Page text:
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Young people, social change and the negotiation of moral authority

Thomson, Rachel and Holland, Janet (2002). Young people, social change and the negotiation of moral authority. Children and Society, 16(2) pp. 103–115.

DOI (Digital Object Identifier) Link: http://dx.doi.org/10.1002/CHI.703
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Abstract

This paper presents some of the main findings of the study ‘Youth values: identity, diversity and social change’, focussing on the ways in which young people aged between 11 and 16 negotiate moral authority. It begins by discussing young people’s perceptions of social change, identifying narratives of both progress and decline. The structure of young people’s values are then briefly described, including differences relating to gender, location, social class and age. The factors that contribute to the legitimacy of moral authority in young people’s eyes are explored through young people’s accounts of school discipline, bullying, parenting and media violence. The paper draws on a range of data sources including questionnaires, focus group discussions, individual interviews and research assignments in which young people undertook their own interviews with adults.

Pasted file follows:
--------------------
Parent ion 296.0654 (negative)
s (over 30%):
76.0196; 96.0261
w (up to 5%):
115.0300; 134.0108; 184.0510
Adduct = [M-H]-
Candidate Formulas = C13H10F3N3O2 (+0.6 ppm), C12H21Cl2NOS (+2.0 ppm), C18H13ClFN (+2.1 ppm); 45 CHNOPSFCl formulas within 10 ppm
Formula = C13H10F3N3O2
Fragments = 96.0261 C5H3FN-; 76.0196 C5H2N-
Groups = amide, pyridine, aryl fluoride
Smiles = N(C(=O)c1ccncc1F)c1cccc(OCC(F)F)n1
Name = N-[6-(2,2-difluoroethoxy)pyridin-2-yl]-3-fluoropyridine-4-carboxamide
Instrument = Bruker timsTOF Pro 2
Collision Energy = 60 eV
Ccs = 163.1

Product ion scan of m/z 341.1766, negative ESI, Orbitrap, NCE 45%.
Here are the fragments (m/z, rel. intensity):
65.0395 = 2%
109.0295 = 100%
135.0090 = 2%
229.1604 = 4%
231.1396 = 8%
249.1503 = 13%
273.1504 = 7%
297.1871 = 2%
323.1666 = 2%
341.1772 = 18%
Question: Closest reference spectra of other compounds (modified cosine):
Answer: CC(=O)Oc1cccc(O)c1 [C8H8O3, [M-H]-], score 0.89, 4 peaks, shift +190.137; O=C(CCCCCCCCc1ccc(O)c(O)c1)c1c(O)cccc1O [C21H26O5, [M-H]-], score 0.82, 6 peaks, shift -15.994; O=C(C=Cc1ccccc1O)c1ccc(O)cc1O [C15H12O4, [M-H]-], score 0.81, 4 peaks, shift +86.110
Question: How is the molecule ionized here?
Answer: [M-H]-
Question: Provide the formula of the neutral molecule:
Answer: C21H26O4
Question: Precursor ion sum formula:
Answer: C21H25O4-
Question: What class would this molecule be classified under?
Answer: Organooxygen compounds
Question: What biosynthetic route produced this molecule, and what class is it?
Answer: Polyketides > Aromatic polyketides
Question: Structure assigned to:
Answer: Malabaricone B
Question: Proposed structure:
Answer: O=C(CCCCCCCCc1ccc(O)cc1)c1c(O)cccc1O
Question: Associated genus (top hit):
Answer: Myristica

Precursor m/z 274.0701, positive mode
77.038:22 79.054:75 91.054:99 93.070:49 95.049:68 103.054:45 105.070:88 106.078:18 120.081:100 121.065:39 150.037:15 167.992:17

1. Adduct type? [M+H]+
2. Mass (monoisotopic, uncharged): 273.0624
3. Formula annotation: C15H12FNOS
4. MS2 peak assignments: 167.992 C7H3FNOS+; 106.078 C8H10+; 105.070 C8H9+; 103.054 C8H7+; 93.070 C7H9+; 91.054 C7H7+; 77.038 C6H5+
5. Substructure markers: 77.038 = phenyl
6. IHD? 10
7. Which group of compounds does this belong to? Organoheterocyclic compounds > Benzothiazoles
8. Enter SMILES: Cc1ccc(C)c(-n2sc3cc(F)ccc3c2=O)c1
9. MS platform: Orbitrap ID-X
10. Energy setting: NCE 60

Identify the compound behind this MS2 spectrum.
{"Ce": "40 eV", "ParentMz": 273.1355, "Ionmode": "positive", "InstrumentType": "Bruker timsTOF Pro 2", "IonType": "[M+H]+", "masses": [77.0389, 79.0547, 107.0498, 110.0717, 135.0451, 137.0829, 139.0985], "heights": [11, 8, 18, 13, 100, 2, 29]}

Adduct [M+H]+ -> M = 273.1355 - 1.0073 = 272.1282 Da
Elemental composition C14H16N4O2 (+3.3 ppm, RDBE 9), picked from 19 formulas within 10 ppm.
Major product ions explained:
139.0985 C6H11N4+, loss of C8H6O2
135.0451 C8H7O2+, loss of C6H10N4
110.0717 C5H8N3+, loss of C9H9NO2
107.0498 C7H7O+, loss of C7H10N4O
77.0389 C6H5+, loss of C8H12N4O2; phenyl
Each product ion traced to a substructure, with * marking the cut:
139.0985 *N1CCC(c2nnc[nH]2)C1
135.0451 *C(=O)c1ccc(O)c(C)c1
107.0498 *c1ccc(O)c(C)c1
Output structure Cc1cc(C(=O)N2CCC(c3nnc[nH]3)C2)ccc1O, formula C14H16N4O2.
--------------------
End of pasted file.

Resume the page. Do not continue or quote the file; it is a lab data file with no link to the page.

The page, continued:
Item Type: Journal Article
Copyright Holders: 2002 John Wiley & Sons, Ltd.
ISSN: 1099-0860
Keywords: youth; children; values; moral development;identity
Academic Unit/Department: Health and Social Care > Health and Social Care
Interdisciplinary Research Centre: Centre for Citizenship, Identities and Governance (CCIG)
Centre for Research in Education and Educational Technology (CREET)
Item ID: 3966
Depositing User: Rachel Thomson
Date Deposited: 30 Jun 2006
Last Modified: 07 Feb 2014 11:56
URI: http://oro.open.ac.uk/id/eprint/3966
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